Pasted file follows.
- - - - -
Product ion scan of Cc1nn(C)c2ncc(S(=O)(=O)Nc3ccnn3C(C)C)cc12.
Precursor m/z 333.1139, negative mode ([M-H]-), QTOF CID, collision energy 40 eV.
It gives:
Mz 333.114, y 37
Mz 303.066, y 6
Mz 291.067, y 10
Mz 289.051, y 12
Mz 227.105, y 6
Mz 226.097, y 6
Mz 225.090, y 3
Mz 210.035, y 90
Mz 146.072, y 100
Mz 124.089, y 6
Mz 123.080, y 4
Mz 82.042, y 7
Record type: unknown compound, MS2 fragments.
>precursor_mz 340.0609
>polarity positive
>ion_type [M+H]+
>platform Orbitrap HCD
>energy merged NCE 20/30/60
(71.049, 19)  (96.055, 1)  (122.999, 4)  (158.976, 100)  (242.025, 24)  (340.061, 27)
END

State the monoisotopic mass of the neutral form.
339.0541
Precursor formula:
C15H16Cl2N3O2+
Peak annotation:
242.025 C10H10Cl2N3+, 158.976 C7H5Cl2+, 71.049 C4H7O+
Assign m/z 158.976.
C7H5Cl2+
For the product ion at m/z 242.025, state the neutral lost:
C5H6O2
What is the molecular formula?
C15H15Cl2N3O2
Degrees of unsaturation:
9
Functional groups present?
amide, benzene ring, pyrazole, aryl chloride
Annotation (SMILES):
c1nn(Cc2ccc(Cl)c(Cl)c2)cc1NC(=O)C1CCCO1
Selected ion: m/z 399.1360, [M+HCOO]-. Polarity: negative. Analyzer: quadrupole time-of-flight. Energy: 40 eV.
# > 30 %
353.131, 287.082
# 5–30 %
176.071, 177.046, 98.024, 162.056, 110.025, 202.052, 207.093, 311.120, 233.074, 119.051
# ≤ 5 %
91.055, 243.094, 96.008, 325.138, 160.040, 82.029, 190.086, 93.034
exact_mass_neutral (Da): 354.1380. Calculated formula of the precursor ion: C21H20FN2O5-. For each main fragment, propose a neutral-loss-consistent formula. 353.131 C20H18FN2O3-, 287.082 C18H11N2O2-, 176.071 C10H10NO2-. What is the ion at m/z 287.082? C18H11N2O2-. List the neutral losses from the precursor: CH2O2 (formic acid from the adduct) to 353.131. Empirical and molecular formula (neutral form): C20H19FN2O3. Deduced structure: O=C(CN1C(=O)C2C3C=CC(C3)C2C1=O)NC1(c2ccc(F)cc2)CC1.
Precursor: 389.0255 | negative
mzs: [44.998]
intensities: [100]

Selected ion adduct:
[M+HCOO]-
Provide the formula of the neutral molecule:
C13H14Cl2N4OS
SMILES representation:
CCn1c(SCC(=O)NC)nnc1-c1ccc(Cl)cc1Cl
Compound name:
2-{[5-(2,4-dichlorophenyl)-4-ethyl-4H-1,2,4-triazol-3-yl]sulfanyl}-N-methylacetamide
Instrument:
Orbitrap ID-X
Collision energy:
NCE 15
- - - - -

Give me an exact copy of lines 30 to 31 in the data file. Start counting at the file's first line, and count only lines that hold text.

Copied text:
Assign m/z 158.976.
C7H5Cl2+